A Guide to Kyoto’s Wooden and Traditional Architecture
Shitajimado (下地窓) is one type of Japanese windows that are most common in Tea Houses, though it’s said that it has its origin in rural farm houses. Shitajimado is the opening on the mudwall, where the lattice framework (usually made of thin bamboo laths) of the wall itself is left exposed. It is one of the featured parts of a Sukiya style Tea House.
Because of its simple construction, shitajimado can be placed just about anywhere on the mudwall, and they can be made into different shapes. While most are rectangular, some are circular or even fan shaped. Given the important role light has in a tea house building, shitajimado is integral in giving each Tea Houses its defining character and expressions.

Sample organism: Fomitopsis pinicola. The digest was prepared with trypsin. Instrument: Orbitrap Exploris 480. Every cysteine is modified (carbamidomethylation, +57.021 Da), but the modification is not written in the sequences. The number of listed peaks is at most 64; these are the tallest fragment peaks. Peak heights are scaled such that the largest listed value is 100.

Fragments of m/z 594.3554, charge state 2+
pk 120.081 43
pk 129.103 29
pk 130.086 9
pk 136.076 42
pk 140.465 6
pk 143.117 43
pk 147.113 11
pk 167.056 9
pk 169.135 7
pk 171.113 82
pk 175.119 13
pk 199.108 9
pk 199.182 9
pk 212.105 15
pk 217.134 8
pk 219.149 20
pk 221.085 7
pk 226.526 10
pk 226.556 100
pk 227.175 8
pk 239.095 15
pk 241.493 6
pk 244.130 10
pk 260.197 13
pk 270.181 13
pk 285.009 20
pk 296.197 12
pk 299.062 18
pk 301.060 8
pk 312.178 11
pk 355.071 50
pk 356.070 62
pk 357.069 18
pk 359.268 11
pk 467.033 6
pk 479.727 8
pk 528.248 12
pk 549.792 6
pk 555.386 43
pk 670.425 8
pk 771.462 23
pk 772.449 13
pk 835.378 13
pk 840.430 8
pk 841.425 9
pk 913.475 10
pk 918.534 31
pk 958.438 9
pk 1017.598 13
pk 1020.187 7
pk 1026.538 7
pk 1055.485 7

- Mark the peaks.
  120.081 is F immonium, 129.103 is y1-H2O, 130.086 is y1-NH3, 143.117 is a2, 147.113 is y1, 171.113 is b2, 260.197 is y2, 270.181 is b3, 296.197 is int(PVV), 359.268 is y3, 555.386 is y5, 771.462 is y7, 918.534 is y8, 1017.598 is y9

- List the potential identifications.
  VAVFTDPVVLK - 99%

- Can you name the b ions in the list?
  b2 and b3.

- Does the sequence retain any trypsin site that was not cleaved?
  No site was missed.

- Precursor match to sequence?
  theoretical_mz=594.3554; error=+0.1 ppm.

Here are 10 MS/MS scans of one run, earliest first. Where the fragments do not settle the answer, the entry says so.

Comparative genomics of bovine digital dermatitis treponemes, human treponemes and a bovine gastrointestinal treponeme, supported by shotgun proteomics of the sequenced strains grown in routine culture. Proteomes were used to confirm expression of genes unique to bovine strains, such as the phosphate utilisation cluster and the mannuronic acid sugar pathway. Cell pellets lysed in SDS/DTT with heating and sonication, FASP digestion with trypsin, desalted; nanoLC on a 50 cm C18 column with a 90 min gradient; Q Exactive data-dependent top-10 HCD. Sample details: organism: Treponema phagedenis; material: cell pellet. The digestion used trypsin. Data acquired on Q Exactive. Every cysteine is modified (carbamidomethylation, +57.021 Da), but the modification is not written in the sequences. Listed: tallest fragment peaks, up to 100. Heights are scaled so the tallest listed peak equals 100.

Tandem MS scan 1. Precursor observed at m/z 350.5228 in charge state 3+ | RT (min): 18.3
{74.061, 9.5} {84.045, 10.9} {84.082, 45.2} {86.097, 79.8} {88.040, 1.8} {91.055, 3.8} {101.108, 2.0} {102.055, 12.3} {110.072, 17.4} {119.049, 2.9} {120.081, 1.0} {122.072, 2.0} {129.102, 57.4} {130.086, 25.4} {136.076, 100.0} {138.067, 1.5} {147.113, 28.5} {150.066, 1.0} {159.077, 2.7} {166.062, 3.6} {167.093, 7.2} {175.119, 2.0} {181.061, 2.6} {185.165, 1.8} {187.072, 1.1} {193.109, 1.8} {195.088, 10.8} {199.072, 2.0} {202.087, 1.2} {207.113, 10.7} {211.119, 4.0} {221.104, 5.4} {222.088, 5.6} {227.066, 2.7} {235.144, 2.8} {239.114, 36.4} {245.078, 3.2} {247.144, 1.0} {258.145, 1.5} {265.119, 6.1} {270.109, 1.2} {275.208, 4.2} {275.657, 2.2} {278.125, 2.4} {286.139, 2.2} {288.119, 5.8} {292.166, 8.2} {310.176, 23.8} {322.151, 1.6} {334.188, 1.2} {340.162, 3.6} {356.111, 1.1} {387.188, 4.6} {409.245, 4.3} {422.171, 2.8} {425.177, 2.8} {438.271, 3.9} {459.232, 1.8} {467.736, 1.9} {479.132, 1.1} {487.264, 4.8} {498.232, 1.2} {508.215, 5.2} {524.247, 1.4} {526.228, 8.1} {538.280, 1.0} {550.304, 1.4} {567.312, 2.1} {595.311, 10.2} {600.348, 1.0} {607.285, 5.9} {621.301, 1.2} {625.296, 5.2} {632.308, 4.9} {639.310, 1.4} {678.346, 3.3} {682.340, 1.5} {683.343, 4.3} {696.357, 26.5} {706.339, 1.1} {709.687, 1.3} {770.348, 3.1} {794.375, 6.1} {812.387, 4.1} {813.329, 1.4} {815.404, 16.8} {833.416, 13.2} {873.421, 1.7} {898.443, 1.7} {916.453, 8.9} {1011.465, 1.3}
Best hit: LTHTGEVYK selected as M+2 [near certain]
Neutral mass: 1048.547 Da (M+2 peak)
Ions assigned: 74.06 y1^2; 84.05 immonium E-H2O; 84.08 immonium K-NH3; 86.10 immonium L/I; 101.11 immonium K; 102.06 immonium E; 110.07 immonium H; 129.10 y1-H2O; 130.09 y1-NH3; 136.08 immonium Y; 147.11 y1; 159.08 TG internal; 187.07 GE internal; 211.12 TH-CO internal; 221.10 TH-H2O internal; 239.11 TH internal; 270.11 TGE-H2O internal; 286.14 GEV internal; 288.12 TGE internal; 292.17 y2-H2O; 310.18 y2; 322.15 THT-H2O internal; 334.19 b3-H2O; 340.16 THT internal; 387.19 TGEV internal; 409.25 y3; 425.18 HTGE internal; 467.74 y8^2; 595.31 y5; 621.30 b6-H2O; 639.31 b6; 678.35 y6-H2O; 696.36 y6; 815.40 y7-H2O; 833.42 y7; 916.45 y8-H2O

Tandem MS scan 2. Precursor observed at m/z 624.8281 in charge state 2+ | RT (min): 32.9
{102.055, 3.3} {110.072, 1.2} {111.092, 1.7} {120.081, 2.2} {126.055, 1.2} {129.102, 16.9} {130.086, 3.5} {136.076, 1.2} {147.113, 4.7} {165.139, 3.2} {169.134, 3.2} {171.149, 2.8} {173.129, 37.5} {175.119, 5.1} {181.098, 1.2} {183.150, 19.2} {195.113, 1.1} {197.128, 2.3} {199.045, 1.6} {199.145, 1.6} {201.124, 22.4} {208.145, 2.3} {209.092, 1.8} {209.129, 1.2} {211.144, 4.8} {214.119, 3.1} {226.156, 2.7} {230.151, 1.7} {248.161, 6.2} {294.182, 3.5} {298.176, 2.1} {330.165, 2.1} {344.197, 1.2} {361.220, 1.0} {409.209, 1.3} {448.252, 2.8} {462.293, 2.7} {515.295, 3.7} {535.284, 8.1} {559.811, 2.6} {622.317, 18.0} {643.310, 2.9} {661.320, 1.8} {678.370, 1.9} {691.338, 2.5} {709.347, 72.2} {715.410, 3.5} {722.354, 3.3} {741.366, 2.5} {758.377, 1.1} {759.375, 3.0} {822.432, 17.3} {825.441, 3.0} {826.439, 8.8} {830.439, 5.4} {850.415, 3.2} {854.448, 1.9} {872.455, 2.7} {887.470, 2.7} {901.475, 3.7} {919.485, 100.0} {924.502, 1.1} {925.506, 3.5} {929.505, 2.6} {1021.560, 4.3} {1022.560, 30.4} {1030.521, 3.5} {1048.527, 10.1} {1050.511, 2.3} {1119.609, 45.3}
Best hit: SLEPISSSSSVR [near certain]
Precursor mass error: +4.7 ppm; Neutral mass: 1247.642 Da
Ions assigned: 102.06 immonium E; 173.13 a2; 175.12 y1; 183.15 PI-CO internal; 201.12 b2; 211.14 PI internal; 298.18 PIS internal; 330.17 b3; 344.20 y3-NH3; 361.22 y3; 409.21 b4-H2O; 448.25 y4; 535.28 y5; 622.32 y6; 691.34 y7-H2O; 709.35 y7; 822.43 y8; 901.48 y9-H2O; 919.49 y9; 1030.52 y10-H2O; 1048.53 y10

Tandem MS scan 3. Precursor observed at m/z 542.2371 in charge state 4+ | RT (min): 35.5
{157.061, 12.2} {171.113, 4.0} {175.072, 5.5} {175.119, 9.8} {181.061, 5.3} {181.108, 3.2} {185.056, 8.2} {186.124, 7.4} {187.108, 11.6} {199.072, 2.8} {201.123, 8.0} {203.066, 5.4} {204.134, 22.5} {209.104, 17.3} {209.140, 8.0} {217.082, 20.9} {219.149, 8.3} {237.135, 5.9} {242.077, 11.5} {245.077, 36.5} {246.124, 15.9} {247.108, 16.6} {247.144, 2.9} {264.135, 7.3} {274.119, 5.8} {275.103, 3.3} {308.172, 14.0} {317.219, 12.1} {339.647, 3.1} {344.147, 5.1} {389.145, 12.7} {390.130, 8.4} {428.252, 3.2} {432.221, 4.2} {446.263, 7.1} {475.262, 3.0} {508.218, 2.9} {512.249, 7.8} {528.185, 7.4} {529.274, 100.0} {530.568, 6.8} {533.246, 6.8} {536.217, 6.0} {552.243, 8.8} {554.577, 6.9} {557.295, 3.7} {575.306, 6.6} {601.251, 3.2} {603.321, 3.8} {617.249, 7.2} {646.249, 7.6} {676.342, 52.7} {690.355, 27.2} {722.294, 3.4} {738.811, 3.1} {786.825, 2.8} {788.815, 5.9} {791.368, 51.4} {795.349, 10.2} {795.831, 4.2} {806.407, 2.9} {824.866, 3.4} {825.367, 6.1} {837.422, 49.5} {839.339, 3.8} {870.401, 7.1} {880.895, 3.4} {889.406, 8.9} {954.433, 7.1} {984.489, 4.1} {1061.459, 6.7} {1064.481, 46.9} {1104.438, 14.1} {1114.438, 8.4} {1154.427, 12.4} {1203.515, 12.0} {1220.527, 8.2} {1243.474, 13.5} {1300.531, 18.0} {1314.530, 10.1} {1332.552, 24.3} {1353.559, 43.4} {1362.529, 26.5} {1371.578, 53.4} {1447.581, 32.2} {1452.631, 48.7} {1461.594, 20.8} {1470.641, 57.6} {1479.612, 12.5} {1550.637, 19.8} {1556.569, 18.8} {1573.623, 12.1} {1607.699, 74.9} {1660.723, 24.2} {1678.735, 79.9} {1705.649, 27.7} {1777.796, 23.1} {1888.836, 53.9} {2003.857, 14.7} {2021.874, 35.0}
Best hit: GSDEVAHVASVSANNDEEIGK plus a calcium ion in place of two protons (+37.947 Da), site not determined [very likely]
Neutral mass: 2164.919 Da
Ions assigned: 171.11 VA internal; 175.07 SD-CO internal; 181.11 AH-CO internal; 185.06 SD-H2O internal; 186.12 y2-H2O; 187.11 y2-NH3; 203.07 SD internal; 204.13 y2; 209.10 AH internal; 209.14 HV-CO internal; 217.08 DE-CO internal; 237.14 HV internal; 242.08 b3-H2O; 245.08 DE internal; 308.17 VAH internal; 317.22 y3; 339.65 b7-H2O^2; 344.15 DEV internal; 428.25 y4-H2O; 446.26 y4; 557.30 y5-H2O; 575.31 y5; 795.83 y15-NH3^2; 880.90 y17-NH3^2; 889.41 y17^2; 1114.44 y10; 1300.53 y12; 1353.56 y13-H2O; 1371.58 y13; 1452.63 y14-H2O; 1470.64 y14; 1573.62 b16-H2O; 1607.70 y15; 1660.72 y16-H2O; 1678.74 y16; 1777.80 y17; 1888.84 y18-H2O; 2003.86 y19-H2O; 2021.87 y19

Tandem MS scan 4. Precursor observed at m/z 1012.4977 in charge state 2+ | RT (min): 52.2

Here are just two of the tea houses in Kyoto where you can check out some of the shitajimado up close – the rare two storied Shigure-tei (時雨亭) in Kodai-ji (高台寺); and Tanhoku-tei (潭北亭) in Saiho-jo (西芳寺), commonly referred to as the moss temple or Kokedera (苔寺) in Japanese.
Even though Suikoushya International Craft School is now up and running in France, our Kyoto workshop will still continue to operate and we want to welcome you when you’re in Kyoto!